Fatbergs are having a major moment due to the COVID-19 pandemic, and it’s not good. COVID-19 has altered most aspects of our daily lives—from how we work, shop, exercise, socialize and eat. The pandemic has also created toilet paper shortages across the globe, which has led to a sudden spike in fatbergs in sewer lines.
Fatbergs in Sewer Lines
Fatbergs occur in sewer lines when non-biodegradable material (i.e. flushable wipes) mixes with cooking fats, oils and grease to form large clumps that are as hard as concrete and quickly grow to block sewer lines. Once a sewer line is blocked, the wastewater and flushed material flows back into homes, neighborhoods and the environment through sewer overflows. With people unable to purchase toilet paper, many have been resorting to flushable wipes, which are marketed as flushable but they really aren’t. Many flushable wipes are made up of 90% plastic material, which can’t break down like traditional toilet paper. Flushable wipes along with cooking fats, oils and grease cause major problems for wastewater professionals and water treatment facilities.
Fatbergs are a Global Issue
From Tampa to Melbourne, fatbergs are growing and making the news at an alarming speed.
- “According to the city, recently, over a period of three days, ‘a department contractor removed 108 cubic yards of grease and non-flushable wipes’ from the wet well at Sulphur Springs Pump Station.”
- The Public Works Department has been pulling hunks of material, called “fatbergs,” out of sanitary sewer lines since the COVID-19 crisis began. Fatbergs build when non-biodegradable solid matter, such as wet wipes, enters the sewer system and binds with congealed grease and cooking fat.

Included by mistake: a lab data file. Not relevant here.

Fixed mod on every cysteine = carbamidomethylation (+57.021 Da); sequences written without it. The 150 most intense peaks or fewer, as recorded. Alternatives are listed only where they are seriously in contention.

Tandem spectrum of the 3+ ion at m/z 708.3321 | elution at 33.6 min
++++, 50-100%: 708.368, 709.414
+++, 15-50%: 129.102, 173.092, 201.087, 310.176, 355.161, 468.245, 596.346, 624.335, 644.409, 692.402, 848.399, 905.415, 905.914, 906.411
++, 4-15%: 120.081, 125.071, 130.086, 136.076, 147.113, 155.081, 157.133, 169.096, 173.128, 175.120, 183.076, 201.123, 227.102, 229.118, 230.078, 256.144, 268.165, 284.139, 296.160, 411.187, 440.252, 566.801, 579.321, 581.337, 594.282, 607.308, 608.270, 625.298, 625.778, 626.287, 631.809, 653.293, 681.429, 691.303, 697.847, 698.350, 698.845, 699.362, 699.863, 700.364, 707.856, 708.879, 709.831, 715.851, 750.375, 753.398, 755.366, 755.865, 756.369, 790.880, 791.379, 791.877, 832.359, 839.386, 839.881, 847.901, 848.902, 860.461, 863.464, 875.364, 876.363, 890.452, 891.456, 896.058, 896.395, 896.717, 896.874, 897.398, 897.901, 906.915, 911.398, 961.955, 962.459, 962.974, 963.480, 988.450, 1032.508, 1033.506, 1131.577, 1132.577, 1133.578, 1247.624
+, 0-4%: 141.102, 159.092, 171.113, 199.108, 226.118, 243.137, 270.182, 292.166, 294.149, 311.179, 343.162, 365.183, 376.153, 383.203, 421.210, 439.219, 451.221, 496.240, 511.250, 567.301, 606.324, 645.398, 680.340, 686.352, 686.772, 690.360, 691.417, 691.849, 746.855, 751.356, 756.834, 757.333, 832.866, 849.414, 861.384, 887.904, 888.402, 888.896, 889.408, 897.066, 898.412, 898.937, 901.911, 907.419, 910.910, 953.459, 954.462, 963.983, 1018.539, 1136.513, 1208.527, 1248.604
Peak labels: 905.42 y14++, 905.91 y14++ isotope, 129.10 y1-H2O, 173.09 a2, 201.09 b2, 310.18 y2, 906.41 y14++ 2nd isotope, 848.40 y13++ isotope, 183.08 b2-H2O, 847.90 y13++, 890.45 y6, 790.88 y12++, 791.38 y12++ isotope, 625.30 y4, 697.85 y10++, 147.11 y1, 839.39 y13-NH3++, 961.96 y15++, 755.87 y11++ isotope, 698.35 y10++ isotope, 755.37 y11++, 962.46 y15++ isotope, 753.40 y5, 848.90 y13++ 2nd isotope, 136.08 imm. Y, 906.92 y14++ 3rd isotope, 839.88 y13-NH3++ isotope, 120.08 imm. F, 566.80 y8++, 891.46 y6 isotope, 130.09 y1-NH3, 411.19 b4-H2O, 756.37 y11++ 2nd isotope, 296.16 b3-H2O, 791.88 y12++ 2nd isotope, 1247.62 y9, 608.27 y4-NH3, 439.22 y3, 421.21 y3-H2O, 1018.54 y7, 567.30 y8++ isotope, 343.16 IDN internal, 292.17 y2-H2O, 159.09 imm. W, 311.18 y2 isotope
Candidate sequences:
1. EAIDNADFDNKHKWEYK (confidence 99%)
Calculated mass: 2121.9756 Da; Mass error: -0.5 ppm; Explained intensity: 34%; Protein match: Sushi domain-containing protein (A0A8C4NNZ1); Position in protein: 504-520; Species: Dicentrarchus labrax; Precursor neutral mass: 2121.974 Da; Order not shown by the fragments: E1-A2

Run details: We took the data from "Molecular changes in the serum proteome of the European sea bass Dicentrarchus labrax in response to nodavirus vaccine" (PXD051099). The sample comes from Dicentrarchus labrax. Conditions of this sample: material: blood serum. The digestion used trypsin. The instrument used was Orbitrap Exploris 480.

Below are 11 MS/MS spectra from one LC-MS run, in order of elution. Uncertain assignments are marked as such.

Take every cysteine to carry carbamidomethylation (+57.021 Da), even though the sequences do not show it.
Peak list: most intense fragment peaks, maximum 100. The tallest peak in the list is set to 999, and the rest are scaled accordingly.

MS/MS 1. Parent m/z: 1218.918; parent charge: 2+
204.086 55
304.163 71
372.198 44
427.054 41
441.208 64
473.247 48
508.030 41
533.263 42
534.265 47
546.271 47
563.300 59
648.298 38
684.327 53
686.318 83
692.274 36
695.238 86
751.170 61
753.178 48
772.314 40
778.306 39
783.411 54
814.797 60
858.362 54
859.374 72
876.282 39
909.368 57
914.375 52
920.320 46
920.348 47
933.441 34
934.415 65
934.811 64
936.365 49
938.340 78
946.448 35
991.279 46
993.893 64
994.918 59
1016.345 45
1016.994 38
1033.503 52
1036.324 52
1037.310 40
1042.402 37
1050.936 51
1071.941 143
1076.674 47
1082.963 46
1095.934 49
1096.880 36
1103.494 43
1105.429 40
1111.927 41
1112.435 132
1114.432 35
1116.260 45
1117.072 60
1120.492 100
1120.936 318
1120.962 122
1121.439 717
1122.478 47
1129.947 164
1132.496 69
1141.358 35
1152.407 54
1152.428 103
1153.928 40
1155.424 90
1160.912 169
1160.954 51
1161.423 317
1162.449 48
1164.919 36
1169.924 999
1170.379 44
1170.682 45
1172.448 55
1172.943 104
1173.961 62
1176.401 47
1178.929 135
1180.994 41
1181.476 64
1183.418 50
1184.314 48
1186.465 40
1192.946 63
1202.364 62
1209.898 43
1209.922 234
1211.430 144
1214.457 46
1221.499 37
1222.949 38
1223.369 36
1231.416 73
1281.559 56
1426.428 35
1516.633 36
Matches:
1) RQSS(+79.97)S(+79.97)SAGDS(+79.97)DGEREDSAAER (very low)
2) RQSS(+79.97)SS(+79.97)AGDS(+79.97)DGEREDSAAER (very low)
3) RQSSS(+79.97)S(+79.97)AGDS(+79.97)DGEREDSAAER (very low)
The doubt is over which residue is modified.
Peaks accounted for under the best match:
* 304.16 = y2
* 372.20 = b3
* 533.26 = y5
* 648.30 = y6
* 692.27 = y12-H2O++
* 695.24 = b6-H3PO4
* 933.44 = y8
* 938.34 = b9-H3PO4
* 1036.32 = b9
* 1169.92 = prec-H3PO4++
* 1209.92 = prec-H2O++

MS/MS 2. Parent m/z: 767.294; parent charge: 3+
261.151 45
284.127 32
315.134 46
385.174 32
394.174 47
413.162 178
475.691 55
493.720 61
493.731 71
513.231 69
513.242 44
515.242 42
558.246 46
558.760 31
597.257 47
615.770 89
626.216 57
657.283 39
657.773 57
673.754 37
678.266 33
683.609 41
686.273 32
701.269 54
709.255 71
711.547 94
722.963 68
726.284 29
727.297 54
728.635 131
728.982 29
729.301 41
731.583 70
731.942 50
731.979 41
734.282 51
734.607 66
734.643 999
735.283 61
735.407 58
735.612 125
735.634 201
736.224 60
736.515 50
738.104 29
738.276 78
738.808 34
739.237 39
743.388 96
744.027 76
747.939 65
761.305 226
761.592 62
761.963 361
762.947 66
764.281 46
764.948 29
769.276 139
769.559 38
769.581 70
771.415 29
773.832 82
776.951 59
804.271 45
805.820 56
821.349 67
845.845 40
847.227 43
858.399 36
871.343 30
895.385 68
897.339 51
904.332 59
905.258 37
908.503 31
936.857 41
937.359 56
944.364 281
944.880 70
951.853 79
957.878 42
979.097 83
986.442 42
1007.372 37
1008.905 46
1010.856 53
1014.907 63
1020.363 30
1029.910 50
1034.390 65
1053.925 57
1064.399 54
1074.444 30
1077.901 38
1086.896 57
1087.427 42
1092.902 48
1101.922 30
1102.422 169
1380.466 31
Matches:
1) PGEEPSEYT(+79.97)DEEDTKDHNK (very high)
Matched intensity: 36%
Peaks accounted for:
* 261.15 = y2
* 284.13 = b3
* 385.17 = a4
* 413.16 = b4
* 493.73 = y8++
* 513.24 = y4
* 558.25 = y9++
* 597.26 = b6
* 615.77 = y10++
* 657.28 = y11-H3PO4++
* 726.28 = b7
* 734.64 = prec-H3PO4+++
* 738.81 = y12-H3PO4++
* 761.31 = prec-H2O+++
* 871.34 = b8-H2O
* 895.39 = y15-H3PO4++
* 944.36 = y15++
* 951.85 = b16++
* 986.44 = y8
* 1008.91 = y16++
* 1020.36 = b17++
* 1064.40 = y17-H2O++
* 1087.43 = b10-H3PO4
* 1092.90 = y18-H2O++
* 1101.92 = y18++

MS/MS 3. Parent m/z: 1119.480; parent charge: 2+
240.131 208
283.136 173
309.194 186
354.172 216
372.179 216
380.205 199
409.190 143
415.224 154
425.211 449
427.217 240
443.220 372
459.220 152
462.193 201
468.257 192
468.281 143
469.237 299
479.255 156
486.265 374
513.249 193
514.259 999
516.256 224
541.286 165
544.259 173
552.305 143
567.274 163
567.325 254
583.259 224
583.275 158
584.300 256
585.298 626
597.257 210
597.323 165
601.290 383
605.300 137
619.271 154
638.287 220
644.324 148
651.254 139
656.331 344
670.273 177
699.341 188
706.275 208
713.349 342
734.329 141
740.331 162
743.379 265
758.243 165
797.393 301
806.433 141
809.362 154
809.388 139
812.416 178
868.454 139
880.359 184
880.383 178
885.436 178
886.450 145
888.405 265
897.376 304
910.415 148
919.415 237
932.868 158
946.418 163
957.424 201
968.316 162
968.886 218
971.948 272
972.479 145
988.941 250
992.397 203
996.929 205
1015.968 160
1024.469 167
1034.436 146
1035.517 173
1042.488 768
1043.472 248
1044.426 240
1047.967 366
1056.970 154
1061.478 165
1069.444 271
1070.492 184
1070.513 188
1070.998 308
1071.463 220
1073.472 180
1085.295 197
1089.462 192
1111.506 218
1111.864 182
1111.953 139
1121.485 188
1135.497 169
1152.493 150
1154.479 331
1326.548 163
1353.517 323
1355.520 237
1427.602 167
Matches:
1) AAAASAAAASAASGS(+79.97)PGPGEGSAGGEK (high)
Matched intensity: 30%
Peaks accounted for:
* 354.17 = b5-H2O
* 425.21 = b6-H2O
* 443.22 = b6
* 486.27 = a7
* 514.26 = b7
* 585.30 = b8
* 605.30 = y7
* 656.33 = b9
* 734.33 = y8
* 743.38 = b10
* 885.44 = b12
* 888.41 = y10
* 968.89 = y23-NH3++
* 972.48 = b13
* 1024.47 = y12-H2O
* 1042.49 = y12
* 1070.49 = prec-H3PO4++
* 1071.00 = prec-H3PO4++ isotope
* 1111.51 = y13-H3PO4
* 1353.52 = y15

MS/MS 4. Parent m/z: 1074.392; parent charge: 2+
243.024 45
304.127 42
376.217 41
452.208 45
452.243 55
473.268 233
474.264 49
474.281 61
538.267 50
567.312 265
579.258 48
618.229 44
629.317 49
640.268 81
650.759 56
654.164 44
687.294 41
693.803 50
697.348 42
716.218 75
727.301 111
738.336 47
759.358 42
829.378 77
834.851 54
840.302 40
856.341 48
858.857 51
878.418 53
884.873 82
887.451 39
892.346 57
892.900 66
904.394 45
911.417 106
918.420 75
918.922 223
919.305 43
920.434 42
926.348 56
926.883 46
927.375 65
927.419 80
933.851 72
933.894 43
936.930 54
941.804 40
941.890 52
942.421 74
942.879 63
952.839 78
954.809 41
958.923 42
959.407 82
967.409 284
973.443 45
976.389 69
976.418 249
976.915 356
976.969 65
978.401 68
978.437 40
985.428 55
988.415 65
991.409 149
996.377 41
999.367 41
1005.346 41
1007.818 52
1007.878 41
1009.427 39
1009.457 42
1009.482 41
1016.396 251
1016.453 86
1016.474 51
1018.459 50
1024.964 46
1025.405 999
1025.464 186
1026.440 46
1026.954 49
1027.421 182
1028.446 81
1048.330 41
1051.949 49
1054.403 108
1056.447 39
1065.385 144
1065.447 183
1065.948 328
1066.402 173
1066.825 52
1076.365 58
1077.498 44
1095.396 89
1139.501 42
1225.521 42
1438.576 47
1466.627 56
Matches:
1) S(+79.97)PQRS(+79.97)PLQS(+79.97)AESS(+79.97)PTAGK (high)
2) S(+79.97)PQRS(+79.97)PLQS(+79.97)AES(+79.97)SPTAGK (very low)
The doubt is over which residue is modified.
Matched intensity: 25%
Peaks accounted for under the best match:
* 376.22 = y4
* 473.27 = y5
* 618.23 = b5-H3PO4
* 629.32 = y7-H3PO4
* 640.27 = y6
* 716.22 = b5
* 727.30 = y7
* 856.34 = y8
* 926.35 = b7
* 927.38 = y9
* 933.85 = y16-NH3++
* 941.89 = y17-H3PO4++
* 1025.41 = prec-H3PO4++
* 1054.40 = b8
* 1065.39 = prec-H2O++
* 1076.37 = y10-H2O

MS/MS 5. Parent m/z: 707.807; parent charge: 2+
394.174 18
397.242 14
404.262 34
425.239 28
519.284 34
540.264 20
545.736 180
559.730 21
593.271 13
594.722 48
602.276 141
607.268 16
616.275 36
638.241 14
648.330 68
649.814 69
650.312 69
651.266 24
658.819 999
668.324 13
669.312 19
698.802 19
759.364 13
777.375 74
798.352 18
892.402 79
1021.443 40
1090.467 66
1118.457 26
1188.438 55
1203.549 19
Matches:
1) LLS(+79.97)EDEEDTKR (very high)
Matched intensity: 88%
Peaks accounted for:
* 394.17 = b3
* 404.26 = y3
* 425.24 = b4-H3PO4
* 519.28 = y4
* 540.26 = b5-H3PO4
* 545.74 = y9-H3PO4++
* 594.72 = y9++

- Hunter Water reported on Friday that the past five weeks have forced its crews to tackle the dirty job of removing blockages from pipes more often “as a result of more products like paper towel and wet wipes being flushed in the wake of the toilet paper shortage”.
- Yarra Valley Water shared an image of the horrendous buildup of waste that took crews nine hours to dislodge. According to the water company, the fatberg was made up of wet wipes, rags, tissues, paper towels, sanitary products [combined with cooking fats, oils and grease].
- It costs the water company a whopping £5 million a year to resolve the 13,000 blockages a year.
- “If things keep going as they are, over the next six months we’re looking at increased maintenance costs of up to $1.6 million for repairing the damage caused by sewer blockages and fatbergs.”
- Across Utah, backups caused by wipes cost roughly $3 million — and that is before the bigger problems we’re creating right now! In addition to unnecessary expense, sewer overflows can dump thousands of gallons of sewage into streams and creeks or, heaven forbid, back up into your basement.
This is just a snippet of the fatbergs making headlines around the world. From this, we can all see that one thing is clear—we need to be mindful of what we rinse down the sink and flush down the toilet. None of us want to experience a sewer overflow into our home, neighborhood or local environment.